Presentation on theme: "The Effective Use of Capital Chapter 12"— Presentation transcript:
1 The Effective Use of Capital Chapter 12 S. Scott MacDonald, Ph.D.President and CEO, SW Graduate School of Banking FoundationDirector, Assemblies for Bank DirectorsAdjunct Professor, Dept. of Finance, Cox School of BusinessSouthern Methodist University
2 The Southwestern Graduate School of Banking Assemblies for Bank Directors Southern Methodist University Cox School of Business PO Box Dallas TX Phone Fax S. Scott MacDonald, Ph.D.S. Scott MacDonald is president and CEO, SW Graduate School of Banking (SWGSB) Foundation, director of the Assemblies for Bank Directors, and Adjunct Professor of Finance, Cox School of Business, Southern Methodist University. He received his B.A. degree in economics from the University of Alabama and his Ph.D. from Texas A&M University. Dr. MacDonald joined the Southern Methodist University faculty as a visiting professor of Finance in 1997 and was named director of the SWGSB Foundation in Dr. MacDonald is a frequent speaker at professional programs, banker associations and banking schools. He is a nationally sought after strategic planning facilitator and consultant to the financial services industry. He has served as an expert resource witness before the Texas state Senate and is a former Chairman of the Board of Directors of a Texas financial institution. Dr. MacDonald is the co-author of the best selling textbook on banking, Bank Management, and the author of numerous articles in professional academic journals.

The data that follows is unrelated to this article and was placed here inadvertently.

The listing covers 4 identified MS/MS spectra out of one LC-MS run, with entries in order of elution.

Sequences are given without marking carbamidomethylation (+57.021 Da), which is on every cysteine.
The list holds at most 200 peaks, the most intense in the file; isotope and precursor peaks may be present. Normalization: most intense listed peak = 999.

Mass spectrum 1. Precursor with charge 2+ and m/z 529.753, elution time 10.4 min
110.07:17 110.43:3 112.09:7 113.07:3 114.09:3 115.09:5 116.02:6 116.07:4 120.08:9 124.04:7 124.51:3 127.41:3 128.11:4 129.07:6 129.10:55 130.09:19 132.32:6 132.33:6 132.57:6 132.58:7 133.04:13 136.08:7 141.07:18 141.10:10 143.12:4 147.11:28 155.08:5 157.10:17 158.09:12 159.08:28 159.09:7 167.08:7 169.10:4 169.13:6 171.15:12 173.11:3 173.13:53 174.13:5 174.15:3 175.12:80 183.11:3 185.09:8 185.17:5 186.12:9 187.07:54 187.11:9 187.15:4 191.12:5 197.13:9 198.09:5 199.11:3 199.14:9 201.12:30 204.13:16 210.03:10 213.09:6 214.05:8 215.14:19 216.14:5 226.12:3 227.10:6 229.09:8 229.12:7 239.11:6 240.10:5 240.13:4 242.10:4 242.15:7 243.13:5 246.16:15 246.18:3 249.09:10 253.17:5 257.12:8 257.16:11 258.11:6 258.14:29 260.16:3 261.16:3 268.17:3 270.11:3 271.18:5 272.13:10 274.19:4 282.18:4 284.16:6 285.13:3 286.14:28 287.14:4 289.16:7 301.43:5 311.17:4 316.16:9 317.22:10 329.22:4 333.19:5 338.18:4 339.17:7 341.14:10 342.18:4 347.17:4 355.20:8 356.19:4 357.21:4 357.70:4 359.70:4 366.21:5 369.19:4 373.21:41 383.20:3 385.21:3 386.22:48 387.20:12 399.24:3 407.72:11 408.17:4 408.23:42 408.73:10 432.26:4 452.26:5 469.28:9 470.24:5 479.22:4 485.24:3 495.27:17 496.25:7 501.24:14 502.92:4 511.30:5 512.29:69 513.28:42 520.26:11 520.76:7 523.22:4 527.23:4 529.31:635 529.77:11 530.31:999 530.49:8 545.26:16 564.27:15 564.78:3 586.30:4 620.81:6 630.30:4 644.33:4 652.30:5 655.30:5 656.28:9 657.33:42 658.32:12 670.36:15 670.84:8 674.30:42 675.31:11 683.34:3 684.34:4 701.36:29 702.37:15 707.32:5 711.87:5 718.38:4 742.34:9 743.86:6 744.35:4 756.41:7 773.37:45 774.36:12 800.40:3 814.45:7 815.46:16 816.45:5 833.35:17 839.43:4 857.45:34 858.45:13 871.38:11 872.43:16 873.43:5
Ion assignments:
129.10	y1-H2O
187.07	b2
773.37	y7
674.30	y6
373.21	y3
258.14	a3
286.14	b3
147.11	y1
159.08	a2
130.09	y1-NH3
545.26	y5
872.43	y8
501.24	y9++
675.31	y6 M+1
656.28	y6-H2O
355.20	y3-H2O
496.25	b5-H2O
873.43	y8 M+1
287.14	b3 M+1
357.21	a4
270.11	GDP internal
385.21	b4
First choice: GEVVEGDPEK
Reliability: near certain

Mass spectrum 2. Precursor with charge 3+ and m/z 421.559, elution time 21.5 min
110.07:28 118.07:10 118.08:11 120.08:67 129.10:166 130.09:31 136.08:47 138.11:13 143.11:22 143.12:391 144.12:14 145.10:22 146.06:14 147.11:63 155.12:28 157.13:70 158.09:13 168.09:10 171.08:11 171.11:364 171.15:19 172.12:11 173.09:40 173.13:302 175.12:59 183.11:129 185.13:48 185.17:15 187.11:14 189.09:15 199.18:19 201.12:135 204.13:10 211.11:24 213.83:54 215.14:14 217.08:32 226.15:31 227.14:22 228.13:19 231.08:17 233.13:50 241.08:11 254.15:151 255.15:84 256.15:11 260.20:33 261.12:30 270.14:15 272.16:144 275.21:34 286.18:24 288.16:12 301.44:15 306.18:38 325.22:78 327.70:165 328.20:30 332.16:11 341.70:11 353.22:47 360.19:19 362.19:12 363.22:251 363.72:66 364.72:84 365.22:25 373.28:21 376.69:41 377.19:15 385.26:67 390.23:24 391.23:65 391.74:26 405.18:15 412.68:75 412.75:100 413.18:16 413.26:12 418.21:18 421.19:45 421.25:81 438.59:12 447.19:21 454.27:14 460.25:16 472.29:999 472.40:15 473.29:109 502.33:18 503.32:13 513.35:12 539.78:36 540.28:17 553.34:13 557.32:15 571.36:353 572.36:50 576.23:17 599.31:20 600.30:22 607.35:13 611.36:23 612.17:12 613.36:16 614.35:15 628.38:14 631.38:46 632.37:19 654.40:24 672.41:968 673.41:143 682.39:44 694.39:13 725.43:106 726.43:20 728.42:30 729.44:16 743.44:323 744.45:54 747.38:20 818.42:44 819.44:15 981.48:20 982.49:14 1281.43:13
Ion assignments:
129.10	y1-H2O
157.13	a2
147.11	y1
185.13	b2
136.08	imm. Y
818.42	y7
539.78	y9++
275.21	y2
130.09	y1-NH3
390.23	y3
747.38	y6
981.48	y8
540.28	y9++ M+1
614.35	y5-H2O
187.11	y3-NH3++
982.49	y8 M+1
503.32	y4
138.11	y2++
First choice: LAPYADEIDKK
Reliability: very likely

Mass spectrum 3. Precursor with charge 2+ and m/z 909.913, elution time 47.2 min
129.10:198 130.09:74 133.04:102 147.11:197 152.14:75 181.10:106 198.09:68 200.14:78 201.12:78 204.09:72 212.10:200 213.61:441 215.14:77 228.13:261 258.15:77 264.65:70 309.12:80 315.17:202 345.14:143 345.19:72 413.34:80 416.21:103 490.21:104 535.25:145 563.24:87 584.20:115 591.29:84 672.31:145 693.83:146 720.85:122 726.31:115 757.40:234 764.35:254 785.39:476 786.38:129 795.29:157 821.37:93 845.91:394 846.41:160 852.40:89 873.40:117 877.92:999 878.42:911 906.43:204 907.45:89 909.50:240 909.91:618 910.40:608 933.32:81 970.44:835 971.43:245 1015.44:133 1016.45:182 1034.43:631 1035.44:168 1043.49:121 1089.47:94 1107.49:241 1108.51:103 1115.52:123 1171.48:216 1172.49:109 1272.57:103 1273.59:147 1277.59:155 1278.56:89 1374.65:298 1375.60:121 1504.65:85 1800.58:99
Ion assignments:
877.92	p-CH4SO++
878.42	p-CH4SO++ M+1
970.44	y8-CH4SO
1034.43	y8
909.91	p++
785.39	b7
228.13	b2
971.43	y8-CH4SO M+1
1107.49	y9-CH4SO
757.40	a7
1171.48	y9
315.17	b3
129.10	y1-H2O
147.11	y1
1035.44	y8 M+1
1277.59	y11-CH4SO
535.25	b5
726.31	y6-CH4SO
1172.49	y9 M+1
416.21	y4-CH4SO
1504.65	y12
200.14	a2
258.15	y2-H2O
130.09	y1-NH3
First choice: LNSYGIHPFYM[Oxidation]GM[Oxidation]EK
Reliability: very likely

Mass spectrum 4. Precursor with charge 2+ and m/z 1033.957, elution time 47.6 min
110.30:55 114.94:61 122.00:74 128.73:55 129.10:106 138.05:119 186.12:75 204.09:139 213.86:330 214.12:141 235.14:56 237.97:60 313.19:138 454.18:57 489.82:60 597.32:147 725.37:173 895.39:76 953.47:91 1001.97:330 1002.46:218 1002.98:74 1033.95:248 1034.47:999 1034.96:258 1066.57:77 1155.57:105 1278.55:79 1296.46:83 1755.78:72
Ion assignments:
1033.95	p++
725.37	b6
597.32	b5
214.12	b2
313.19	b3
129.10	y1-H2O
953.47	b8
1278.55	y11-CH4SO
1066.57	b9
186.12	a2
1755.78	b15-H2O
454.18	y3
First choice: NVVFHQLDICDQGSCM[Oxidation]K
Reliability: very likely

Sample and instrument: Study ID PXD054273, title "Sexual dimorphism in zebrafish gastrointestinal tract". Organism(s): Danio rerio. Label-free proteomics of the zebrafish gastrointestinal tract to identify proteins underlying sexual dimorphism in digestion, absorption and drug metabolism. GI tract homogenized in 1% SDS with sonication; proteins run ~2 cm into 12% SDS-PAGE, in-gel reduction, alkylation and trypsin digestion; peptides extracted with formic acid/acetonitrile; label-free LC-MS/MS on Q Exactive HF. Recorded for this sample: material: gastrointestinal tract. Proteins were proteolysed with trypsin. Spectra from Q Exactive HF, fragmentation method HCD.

3 Why Worry About Bank Capital? Capital requirements reduce the risk of failure by acting as a cushion against losses, providing access to financial markets to meet liquidity needs, and limiting growthBank capital-to-asset ratios have fallen from about 20% a hundred years ago to around 8% today
5 Risk-Based Capital Standards Historically, the minimum capital requirements for banks were independent of the riskiness of the bank
6 The 1986 Basel AgreementA bank’s minimum capital requirement is linked to its credit riskThe greater the credit risk, the greater the required capitalStockholders' equity is deemed to be the most valuable type of capitalMinimum capital requirement increased to 8% total capital to risk-adjusted assetsCapital requirements were approximately standardized between countries to ‘level the playing field'